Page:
The annual Google search report for 2020 revealed that people asked "why?" questions more than ever before, as they searched Google for answers to all types of questions. So we thought which "why?" question should we ask for agriculture to move into the New Year.
This Keep agile Keep farming episode transitions into 2021 featuring Gwen, some of her long-term pet topics and some of her take home messages from the Women in Food and Agriculture Festival 2020 that she attended in early December.
At the Women in Food and Agriculture summit Jack Bobo demonstrated that the next 30 years are the most important in the history and future of agriculture. But how can we go the extra mile and make the next 30 years exceptional in agriculture? Collaborating for agility, diversity and sustainability could help catalyze the progress we can make.
Embracing the concept of agility
During a dark period of her life around 13 years ago, Gwen did a lot of research on herself, but also on change and how to manage change. At the time change happened to her and the biggest question of course was how do I respond to it? Doing all this research she came across a definition of "agility" which intrigued her. It said that agility is all about adapting quickly and appropriately to change and also to be prepared for the unexpected. She embraced the concept because it had relevance to the motto of her personal brand "develop and change to win" and to improving her personal situation.
Gwen could also see how important agility is to agriculture. Farmers live with a great deal of uncertainty at the best of times, but climate change and rapidly changing consumer demands have brought uncertainty in agriculture to a whole new level. This means that to be able to survive you have to be able to adapt quickly.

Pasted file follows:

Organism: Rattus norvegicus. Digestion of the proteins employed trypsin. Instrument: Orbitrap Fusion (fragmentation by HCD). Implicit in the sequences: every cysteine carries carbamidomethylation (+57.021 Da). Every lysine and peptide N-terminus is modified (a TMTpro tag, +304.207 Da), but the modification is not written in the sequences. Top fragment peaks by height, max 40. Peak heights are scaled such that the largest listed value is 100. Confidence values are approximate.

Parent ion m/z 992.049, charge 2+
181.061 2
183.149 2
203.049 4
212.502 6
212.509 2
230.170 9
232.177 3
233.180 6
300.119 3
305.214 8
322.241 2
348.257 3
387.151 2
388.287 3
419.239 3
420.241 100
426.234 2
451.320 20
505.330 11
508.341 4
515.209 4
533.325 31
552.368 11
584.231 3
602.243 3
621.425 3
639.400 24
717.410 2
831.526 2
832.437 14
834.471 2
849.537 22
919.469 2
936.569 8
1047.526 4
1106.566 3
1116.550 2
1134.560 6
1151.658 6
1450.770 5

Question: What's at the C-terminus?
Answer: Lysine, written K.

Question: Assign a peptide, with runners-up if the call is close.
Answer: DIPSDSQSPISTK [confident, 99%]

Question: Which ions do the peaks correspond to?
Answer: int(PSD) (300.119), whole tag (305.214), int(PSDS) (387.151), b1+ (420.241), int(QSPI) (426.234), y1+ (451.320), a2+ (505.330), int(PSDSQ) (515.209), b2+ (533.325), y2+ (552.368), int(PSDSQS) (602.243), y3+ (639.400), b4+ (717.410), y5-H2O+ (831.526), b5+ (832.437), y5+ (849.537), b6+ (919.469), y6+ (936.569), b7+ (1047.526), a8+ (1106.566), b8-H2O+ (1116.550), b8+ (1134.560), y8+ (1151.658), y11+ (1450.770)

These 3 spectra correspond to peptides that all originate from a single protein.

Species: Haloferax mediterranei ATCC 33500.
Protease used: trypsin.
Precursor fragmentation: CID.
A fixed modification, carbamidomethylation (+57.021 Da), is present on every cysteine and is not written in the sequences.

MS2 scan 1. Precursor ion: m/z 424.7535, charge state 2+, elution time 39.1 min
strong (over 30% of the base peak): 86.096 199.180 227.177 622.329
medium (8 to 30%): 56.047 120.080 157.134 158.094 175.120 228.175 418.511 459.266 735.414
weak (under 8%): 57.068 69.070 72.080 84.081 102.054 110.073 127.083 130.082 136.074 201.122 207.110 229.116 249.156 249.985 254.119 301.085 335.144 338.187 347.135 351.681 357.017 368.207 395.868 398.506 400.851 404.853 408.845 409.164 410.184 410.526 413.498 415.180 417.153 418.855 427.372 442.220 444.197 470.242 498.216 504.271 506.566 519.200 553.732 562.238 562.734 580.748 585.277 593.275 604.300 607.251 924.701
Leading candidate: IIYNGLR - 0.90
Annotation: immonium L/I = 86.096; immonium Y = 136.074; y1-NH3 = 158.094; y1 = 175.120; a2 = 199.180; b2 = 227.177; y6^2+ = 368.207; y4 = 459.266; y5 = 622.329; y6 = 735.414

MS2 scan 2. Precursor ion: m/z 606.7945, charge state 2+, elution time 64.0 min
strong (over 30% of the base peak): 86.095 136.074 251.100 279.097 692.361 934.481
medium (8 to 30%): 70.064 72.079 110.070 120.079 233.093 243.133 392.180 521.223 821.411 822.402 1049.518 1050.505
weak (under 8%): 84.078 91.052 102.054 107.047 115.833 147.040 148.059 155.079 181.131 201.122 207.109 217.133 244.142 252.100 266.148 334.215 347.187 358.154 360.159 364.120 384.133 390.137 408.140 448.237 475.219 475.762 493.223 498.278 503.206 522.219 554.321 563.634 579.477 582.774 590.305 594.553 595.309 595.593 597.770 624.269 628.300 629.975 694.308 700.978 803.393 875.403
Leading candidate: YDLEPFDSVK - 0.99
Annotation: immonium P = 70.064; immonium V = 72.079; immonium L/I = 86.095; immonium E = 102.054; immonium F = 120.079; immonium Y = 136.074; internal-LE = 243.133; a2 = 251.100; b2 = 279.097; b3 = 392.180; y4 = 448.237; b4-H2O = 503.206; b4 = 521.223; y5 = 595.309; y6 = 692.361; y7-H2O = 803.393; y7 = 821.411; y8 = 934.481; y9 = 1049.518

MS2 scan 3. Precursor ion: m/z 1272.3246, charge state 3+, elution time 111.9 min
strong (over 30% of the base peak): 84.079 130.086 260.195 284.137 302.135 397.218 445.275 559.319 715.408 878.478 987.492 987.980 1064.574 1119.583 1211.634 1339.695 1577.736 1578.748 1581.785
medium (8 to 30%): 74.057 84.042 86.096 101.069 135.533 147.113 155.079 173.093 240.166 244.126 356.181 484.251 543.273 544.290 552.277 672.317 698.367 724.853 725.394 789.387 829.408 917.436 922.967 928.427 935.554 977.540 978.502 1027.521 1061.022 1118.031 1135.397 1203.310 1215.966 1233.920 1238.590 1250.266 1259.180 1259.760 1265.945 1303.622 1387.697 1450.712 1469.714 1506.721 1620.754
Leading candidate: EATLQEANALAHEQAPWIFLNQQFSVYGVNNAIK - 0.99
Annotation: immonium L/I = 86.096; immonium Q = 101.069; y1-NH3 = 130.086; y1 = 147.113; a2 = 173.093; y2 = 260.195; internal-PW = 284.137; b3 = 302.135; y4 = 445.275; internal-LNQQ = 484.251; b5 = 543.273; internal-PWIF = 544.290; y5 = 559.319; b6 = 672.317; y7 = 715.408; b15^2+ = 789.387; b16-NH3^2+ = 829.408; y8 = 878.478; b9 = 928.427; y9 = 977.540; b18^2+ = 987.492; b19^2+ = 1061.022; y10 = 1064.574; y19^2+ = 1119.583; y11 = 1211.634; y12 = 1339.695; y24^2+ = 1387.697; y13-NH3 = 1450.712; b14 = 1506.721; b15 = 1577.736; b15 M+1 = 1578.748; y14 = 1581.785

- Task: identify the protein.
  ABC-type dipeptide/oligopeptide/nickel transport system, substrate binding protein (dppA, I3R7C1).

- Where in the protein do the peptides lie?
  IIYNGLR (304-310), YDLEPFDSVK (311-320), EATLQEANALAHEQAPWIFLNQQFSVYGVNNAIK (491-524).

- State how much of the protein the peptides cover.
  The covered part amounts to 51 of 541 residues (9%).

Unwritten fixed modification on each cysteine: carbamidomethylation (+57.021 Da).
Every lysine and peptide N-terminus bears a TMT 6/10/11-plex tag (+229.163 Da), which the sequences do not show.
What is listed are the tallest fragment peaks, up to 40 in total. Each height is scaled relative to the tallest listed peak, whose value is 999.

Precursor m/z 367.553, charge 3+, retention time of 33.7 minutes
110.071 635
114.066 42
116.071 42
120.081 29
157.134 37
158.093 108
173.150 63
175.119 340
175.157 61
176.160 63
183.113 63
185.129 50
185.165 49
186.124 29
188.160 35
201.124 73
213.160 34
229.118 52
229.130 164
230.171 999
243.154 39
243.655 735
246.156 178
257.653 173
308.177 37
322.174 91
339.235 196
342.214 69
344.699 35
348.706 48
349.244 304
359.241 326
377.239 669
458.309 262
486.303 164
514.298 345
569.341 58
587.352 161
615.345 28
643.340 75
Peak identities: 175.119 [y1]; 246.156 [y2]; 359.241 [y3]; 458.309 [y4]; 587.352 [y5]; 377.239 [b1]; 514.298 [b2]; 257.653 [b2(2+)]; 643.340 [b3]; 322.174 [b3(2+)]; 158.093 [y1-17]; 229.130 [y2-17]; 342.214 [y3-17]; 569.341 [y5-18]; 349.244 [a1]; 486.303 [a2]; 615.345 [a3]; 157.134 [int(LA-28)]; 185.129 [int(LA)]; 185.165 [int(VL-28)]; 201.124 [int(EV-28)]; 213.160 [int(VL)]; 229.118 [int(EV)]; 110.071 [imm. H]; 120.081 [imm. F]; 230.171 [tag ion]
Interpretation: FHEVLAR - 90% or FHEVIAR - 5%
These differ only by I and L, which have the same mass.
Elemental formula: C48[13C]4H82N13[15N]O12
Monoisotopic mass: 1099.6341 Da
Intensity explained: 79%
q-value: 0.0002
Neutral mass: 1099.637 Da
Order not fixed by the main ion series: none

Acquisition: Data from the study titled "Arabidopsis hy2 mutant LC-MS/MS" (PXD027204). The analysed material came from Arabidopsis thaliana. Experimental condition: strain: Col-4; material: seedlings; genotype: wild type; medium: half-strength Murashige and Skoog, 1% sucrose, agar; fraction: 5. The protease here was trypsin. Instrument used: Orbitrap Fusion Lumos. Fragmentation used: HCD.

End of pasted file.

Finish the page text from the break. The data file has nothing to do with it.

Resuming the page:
Why collaborate for agility, diversity and sustainability?
Effective collaboration requires that different people with different perspectives and skill sets work together to achieve a goal. So an emphasis on collaboration can help to pre-program diversity into agriculture. Collaboration also preempts that everybody is working from the same page and there is a common understanding of what is to be achieved. When it comes to concepts like agility and sustainability there is still a lack of common understanding of what that actually means to agriculture. Many claim to be working on sustainability, but how can we really measure progress, if it means different things to different people. If we are willing to collaborate with others, including the consumer we also have a common understanding of the progress that is made.
Of course if we have diverse people collaborating together, progress can be made faster. Especially if we embrace disruptors into collaboration, we can adapt to change more quickly and become more agile. It can also provide a sense of community, that helps us find support from others to stick to our goals, make us more open to new entrants and therefore also more attractive to diverse talent. Collaboration for agility, diversity and sustainability is key to stay competitive in agriculture, the ability to feed a growing world population and adapt successfully to the unexpected in the years to come.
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